73.Chapter II places a responsibility on every water undertaker to promote the efficient use of water by its customers. The Authority has power to require the undertaker to take action, meet standards, publicise matters and provide information to its customers in promoting efficiency.

Part Vi - Sewerage Services

74.This Part sets out the duties of sewerage undertakers.

Chapter I – General Functions of Sewerage Undertakers

75.Chapter I sets out the undertaker’s main duty and matters concerning performance standards in relation to the provision of sewerage services.  The provisions are similar to those covering the supply of water (see Part IV above).

76.Article 149 sets out the general duty of the undertaker to provide, improve, maintain, cleanse and extend public sewers so as to provide effective drainage and to deal with the contents of sewerage effectively. In carrying out its duty the undertaker must have regard to the need to accept the discharge of trade effluent into its sewers and provide for its disposal (see Chapter III below).  The undertaker’s obligation to meet its sewerage supply duties is enforceable by the Department or the Authority if the Department delegates responsibility to it.  In order to facilitate the determination of what constitutes a breach of the undertaker’s duty or to establish overall performance standards the Department may make regulations setting out these matters (Article 150).  However, the Department cannot make regulations unless the Authority has first applied to it to do so and set out the substance of what should be contained in the regulations after consulting the undertaker and carrying out customer research (Article 152).  The regulations, amongst other things, can require the undertaker to pay compensation to customers if it fails to meet the prescribed standards.  Article 151 obliges the Authority to collect information about performance standards and to publish them annually.  The undertaker is required to provide information on performance standards to the Authority (it commits an offence if it fails to do so) and to its customers (Article 153). Regulations, whilst additional to enforcement, do not in any way qualify the powers to enforce.

Chapter II – Provision of Sewerage Services

77.Chapter II sets out the duties of the undertaker to supply sewerage services to its customers. The provisions are similar to those covering the supply of water.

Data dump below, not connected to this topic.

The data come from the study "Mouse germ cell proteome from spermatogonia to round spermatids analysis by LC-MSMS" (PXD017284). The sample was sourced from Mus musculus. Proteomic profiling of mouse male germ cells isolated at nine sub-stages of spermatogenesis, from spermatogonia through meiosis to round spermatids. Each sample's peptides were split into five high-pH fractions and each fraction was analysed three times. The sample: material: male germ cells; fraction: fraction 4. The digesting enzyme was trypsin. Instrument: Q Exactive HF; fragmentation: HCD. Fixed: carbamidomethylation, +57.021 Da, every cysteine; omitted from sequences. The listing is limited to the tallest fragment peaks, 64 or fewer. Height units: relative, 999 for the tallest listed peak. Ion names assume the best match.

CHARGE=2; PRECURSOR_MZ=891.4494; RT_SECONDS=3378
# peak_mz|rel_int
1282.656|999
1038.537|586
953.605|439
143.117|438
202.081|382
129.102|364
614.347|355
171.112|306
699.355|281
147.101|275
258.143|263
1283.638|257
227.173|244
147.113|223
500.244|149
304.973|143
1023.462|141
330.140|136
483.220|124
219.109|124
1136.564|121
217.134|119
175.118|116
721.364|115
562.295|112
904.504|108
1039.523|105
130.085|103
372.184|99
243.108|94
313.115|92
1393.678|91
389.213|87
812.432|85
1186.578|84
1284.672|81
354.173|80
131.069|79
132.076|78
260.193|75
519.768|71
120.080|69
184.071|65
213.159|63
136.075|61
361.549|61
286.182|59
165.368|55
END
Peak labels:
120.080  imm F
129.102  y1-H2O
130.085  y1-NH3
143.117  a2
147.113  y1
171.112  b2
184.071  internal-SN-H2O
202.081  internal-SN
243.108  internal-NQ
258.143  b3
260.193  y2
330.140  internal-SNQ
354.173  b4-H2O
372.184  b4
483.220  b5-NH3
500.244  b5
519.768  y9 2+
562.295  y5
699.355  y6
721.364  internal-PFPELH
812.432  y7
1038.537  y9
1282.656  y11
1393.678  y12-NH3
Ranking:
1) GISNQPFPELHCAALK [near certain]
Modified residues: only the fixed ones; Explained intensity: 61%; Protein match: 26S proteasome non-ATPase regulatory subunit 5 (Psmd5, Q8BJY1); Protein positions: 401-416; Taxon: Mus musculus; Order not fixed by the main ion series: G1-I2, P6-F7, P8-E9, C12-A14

78.Articles 154 to 174 establish the circumstances governing the supply of sewerage services to the undertaker’s customers including the making of new connections to the sewerage system. Article 154 places a duty on the undertaker to provide a sewer and lateral drain (the pipe connecting the main sewer to the premises) for drainage for domestic purposes when requested to do so. “Domestic purposes” in relation to sewerage means discharge of the contents of lavatories, water which has been used for domestic washing and cooking and surface water from, for example, gutters (Article 174). As with water supply, the undertaker may also make agreements with people who have decided to build their own sewers, drains or treatment works to adopt them so that they become owned and maintained by the undertaker. Unlike water supply, the undertaker can forcibly adopt sewers and drains (a water main connected to the supply system has to vest in the undertaker anyway – Article 89) under Article 159. It can also be requested to adopt sewers, drains or waste water treatment works built after 1973 by the owners of those facilities. The undertaker also has a duty in certain circumstances to provide a sewer where the drainage of any premises is having an adverse environmental effect (Article 157). Exercise of this provision is subject to guidance issued by the Department with individual disputes subject to determination by the Authority. Article 163 gives owners or occupiers the right to have their premises (or any privately owned sewer) connected to the public sewerage system for the purpose of discharging foul or surface water (but not trade effluent – see chapter III below). Articles 164 and 165 provide for the making of connections to the sewerage system; this can be carried out by the undertaker or by the person wishing to make the connection as long as it is supervised by the undertaker (only the undertaker can make a water supply connection). In either case, it is an offence for someone to make a connection to the public sewers other than in accordance with the legislation (Articles 164(2) and 166). It is also an offence, under Article 168, for anyone to dispose of substances or objects into the public sewerage system that might damage it or impair the treatment of its contents.